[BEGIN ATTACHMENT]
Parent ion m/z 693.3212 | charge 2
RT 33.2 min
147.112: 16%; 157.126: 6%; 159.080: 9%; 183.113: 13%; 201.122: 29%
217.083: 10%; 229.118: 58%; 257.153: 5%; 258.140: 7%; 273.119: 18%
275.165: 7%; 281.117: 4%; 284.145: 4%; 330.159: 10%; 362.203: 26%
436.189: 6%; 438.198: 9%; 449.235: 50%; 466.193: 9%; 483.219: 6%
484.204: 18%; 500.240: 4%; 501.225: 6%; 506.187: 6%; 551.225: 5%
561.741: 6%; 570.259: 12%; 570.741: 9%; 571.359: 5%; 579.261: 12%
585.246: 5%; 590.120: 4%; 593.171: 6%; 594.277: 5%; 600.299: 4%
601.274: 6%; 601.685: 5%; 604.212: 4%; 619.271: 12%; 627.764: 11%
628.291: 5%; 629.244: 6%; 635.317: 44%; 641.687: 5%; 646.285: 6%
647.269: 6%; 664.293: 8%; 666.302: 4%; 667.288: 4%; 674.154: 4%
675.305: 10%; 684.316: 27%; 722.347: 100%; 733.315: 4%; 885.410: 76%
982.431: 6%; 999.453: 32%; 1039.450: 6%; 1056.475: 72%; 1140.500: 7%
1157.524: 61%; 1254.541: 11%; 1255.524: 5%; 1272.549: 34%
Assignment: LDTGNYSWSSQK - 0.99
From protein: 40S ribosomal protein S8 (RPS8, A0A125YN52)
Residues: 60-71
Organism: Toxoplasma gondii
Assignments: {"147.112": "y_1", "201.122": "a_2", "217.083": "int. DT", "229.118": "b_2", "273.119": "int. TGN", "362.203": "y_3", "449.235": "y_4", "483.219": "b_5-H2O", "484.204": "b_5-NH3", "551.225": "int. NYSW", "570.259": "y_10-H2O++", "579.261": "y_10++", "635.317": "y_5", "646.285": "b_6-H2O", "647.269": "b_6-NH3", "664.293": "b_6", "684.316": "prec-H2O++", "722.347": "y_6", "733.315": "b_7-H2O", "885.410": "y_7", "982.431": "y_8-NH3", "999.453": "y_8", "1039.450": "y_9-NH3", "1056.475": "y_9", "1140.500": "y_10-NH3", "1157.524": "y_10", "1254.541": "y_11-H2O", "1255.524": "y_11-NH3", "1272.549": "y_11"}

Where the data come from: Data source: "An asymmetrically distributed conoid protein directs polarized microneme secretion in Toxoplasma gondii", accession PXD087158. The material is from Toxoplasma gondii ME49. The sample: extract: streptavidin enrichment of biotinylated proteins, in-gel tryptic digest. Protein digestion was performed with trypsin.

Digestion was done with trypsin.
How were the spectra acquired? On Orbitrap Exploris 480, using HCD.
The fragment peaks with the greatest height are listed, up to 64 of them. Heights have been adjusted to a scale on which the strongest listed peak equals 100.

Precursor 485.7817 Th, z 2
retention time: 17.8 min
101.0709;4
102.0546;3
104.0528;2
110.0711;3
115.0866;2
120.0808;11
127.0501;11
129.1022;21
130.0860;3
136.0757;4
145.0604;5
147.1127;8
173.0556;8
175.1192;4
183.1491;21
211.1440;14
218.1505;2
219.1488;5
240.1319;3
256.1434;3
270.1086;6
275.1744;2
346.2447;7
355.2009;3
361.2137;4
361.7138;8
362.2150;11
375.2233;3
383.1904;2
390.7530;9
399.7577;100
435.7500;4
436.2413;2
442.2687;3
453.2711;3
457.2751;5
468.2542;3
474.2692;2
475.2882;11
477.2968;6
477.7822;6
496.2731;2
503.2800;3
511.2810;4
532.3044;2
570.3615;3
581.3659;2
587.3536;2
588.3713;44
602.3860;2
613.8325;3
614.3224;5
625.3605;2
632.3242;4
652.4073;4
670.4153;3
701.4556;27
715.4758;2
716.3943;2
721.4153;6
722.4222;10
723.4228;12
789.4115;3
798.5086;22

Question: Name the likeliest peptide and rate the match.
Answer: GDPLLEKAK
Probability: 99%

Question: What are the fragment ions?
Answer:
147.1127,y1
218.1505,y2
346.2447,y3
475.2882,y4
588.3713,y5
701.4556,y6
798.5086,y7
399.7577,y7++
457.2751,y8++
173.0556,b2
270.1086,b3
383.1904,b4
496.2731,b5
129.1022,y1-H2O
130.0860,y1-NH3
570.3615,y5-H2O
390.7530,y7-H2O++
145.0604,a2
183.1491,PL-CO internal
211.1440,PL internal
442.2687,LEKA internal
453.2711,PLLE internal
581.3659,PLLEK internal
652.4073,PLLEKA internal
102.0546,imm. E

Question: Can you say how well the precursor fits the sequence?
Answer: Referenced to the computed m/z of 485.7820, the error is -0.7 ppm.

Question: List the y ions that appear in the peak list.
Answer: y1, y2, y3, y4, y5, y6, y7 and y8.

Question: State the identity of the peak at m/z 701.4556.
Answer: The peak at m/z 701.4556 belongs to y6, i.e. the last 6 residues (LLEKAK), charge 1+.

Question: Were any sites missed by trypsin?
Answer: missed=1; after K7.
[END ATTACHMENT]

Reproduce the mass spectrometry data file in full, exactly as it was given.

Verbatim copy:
Parent ion m/z 693.3212 | charge 2
RT 33.2 min
147.112: 16%; 157.126: 6%; 159.080: 9%; 183.113: 13%; 201.122: 29%
217.083: 10%; 229.118: 58%; 257.153: 5%; 258.140: 7%; 273.119: 18%
275.165: 7%; 281.117: 4%; 284.145: 4%; 330.159: 10%; 362.203: 26%
436.189: 6%; 438.198: 9%; 449.235: 50%; 466.193: 9%; 483.219: 6%
484.204: 18%; 500.240: 4%; 501.225: 6%; 506.187: 6%; 551.225: 5%
561.741: 6%; 570.259: 12%; 570.741: 9%; 571.359: 5%; 579.261: 12%
585.246: 5%; 590.120: 4%; 593.171: 6%; 594.277: 5%; 600.299: 4%
601.274: 6%; 601.685: 5%; 604.212: 4%; 619.271: 12%; 627.764: 11%
628.291: 5%; 629.244: 6%; 635.317: 44%; 641.687: 5%; 646.285: 6%
647.269: 6%; 664.293: 8%; 666.302: 4%; 667.288: 4%; 674.154: 4%
675.305: 10%; 684.316: 27%; 722.347: 100%; 733.315: 4%; 885.410: 76%
982.431: 6%; 999.453: 32%; 1039.450: 6%; 1056.475: 72%; 1140.500: 7%
1157.524: 61%; 1254.541: 11%; 1255.524: 5%; 1272.549: 34%
Assignment: LDTGNYSWSSQK - 0.99
From protein: 40S ribosomal protein S8 (RPS8, A0A125YN52)
Residues: 60-71
Organism: Toxoplasma gondii
Assignments: {"147.112": "y_1", "201.122": "a_2", "217.083": "int. DT", "229.118": "b_2", "273.119": "int. TGN", "362.203": "y_3", "449.235": "y_4", "483.219": "b_5-H2O", "484.204": "b_5-NH3", "551.225": "int. NYSW", "570.259": "y_10-H2O++", "579.261": "y_10++", "635.317": "y_5", "646.285": "b_6-H2O", "647.269": "b_6-NH3", "664.293": "b_6", "684.316": "prec-H2O++", "722.347": "y_6", "733.315": "b_7-H2O", "885.410": "y_7", "982.431": "y_8-NH3", "999.453": "y_8", "1039.450": "y_9-NH3", "1056.475": "y_9", "1140.500": "y_10-NH3", "1157.524": "y_10", "1254.541": "y_11-H2O", "1255.524": "y_11-NH3", "1272.549": "y_11"}

Where the data come from: Data source: "An asymmetrically distributed conoid protein directs polarized microneme secretion in Toxoplasma gondii", accession PXD087158. The material is from Toxoplasma gondii ME49. The sample: extract: streptavidin enrichment of biotinylated proteins, in-gel tryptic digest. Protein digestion was performed with trypsin.

Digestion was done with trypsin.
How were the spectra acquired? On Orbitrap Exploris 480, using HCD.
The fragment peaks with the greatest height are listed, up to 64 of them. Heights have been adjusted to a scale on which the strongest listed peak equals 100.

Precursor 485.7817 Th, z 2
retention time: 17.8 min
101.0709;4
102.0546;3
104.0528;2
110.0711;3
115.0866;2
120.0808;11
127.0501;11
129.1022;21
130.0860;3
136.0757;4
145.0604;5
147.1127;8
173.0556;8
175.1192;4
183.1491;21
211.1440;14
218.1505;2
219.1488;5
240.1319;3
256.1434;3
270.1086;6
275.1744;2
346.2447;7
355.2009;3
361.2137;4
361.7138;8
362.2150;11
375.2233;3
383.1904;2
390.7530;9
399.7577;100
435.7500;4
436.2413;2
442.2687;3
453.2711;3
457.2751;5
468.2542;3
474.2692;2
475.2882;11
477.2968;6
477.7822;6
496.2731;2
503.2800;3
511.2810;4
532.3044;2
570.3615;3
581.3659;2
587.3536;2
588.3713;44
602.3860;2
613.8325;3
614.3224;5
625.3605;2
632.3242;4
652.4073;4
670.4153;3
701.4556;27
715.4758;2
716.3943;2
721.4153;6
722.4222;10
723.4228;12
789.4115;3
798.5086;22

Question: Name the likeliest peptide and rate the match.
Answer: GDPLLEKAK
Probability: 99%

Question: What are the fragment ions?
Answer:
147.1127,y1
218.1505,y2
346.2447,y3
475.2882,y4
588.3713,y5
701.4556,y6
798.5086,y7
399.7577,y7++
457.2751,y8++
173.0556,b2
270.1086,b3
383.1904,b4
496.2731,b5
129.1022,y1-H2O
130.0860,y1-NH3
570.3615,y5-H2O
390.7530,y7-H2O++
145.0604,a2
183.1491,PL-CO internal
211.1440,PL internal
442.2687,LEKA internal
453.2711,PLLE internal
581.3659,PLLEK internal
652.4073,PLLEKA internal
102.0546,imm. E

Question: Can you say how well the precursor fits the sequence?
Answer: Referenced to the computed m/z of 485.7820, the error is -0.7 ppm.

Question: List the y ions that appear in the peak list.
Answer: y1, y2, y3, y4, y5, y6, y7 and y8.

Question: State the identity of the peak at m/z 701.4556.
Answer: The peak at m/z 701.4556 belongs to y6, i.e. the last 6 residues (LLEKAK), charge 1+.

Question: Were any sites missed by trypsin?
Answer: missed=1; after K7.